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  3. I've not been there either, but have meant to find out what it's like. Thanks for the tour guide!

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    1. Close by there's Bletchley Park and Woburn Abbey. I would have liked to spend a day or two more exploring the town and its setting.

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    2. Bletchley is well worth a visit.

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  4. Odd to think of a city that's younger than we are.

    I've only ever visited MK once and that was many years ago and I'm on the side of Francis Tibalds who found it "bland, rigid, sterile, and totally boring."

    But £2 an hour to park? I thought it was designed to be car friendly.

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    1. It was like paying two quid at Meadowhall or The Trafford Centre.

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  5. Our Market Square in Leyburn is free and I am sure it encourages more people to call in and spend money in the shops.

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    1. Making motorists pay when ever they park is so mean-spirited, greedy and short-sighted.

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  6. Our market square is a car-free zone except for the market stall holders on Tuesday, Thursday and Saturday mornings (farmers' market).
    Nearly everywhere else in Ludwigsburg's town center, you pay for parking - but you can get tokens at most shops when you buy anything above, say, 20 Euros or so.

    Anyway, Milton Keynes sounds like an interesting place; planned towns do fascinate me. But certainly not to live there, just to look around and try to match the original idea with reality.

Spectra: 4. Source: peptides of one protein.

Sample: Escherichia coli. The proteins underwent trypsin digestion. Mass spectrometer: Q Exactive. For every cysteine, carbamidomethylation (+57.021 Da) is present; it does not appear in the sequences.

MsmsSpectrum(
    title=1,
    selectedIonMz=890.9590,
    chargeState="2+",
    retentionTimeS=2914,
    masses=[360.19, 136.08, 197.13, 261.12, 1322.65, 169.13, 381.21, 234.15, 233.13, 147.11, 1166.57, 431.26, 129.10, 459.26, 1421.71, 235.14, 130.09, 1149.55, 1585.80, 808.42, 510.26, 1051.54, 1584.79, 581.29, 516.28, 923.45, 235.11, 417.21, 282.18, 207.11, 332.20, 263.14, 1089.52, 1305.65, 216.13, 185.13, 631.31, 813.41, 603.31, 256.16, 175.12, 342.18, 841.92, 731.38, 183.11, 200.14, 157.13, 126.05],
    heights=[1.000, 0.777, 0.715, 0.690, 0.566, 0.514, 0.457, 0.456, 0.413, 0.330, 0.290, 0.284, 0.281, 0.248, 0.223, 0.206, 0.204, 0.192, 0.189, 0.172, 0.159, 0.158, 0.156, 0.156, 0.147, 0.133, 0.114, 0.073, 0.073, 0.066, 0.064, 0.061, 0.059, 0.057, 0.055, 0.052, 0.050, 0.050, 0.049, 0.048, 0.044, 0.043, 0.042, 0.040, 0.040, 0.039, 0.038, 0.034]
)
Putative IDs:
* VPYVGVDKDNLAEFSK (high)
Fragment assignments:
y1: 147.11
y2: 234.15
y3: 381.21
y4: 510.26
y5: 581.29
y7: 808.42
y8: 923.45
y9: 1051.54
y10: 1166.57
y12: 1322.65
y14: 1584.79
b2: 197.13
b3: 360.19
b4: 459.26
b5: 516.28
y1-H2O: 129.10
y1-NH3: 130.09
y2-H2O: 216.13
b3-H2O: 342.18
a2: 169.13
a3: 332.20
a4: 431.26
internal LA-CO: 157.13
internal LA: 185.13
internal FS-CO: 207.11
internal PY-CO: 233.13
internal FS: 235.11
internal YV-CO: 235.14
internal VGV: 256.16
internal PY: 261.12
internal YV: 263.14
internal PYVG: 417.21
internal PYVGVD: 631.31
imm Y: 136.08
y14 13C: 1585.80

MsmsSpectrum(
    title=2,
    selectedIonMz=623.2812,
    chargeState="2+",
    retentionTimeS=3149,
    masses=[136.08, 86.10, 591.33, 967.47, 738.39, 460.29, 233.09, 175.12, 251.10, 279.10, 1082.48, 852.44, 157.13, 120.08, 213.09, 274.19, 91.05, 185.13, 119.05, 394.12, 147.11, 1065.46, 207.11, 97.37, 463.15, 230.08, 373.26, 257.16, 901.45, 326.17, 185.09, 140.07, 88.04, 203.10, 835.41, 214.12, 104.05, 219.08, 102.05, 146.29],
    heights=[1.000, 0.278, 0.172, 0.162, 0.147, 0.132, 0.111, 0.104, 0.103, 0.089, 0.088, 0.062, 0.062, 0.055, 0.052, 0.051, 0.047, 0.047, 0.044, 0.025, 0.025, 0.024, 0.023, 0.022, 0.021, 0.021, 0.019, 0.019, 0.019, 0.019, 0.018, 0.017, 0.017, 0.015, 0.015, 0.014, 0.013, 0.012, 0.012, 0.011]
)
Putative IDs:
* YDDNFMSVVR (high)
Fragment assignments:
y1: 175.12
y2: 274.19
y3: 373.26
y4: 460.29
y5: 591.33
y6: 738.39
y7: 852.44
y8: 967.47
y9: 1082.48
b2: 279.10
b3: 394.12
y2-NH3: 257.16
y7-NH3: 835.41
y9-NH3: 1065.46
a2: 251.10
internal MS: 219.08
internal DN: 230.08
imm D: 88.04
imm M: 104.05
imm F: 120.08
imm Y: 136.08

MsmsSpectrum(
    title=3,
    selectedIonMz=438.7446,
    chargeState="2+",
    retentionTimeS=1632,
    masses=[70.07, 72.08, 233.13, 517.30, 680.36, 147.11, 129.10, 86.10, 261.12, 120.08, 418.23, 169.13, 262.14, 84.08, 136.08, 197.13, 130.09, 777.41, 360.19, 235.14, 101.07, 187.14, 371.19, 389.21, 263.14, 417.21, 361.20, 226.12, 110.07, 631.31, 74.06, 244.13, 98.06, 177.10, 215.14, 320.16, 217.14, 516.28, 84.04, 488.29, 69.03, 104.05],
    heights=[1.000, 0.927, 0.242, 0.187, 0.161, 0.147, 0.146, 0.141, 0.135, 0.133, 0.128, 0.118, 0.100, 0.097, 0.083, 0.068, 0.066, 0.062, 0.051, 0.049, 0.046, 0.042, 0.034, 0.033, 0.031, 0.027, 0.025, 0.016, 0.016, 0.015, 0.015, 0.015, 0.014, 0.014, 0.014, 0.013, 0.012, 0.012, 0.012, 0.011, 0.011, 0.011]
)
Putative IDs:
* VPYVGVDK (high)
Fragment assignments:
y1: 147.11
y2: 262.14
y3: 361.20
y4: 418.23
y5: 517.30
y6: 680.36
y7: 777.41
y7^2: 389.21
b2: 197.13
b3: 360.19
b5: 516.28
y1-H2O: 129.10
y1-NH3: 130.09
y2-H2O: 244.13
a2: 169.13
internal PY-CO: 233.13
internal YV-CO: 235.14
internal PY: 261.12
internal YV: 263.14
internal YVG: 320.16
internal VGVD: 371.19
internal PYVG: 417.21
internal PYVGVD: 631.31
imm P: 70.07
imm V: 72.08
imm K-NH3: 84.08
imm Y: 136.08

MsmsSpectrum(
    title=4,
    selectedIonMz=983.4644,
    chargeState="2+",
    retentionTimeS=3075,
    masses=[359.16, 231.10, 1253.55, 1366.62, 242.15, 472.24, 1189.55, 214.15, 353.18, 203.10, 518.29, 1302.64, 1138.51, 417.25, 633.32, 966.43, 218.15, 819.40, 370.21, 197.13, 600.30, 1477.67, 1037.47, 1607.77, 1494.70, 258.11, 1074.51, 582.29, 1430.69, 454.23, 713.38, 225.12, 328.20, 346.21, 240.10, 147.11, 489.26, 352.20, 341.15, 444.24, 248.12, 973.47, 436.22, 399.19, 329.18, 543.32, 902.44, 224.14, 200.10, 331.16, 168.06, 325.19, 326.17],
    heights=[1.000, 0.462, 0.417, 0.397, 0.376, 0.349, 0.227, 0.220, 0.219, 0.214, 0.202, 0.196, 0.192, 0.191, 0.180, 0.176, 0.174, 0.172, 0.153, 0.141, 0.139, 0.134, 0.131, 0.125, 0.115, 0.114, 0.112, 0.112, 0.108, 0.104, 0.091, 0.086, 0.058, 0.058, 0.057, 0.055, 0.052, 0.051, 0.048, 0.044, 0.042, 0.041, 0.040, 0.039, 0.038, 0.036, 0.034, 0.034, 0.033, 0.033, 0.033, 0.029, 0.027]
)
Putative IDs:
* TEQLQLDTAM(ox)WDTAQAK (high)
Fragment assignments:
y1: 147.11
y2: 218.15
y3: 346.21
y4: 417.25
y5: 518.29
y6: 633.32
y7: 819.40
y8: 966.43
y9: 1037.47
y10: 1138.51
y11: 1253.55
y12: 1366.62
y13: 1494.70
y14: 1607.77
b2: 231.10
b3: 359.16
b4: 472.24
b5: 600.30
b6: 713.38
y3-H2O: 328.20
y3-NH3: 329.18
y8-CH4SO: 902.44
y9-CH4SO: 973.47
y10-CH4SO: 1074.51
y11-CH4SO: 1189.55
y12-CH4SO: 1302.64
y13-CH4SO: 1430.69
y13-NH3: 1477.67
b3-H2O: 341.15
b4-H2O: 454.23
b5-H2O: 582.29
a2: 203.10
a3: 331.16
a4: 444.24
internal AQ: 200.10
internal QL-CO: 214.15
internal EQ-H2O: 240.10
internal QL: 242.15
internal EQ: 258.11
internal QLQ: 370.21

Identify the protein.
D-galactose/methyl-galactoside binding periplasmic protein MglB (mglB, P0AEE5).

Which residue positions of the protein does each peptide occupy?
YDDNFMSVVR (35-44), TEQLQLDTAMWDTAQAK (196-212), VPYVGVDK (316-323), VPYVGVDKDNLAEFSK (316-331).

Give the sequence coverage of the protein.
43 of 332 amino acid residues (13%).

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    1. I like that idea of buying goods and getting free parking as a result. This does happen at the big John Lewis car park in the centre of Sheffield but it's quite uncommon hereabouts.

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  7. It's unfortunate that you get a sprawling North American city plan. we make things that are temporary and can be bulldozed and then something new built in it's place.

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    1. Good point Red. I like places that evolve over time.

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  8. I mean this nicely...please don't misinterpret my words and intention...but what a huge difference the town is from pictures of other areas you show. Milton Keynes is so squeaky clean and new (modern). It looks so out of character.

    Is the town named after the British Economist, John Maynard Keynes, Yorkie?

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    1. There was a little village called Milton Keynes that dated back to at least the 13th century so no, the town's name has nothing to do with the famous economist or indeed the poet John Milton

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  9. Seen one shopping centre, seen them all, is my motto. I am intrigued by the Rose in Campbell Park. It looks as though there is lots to see.

    Alphie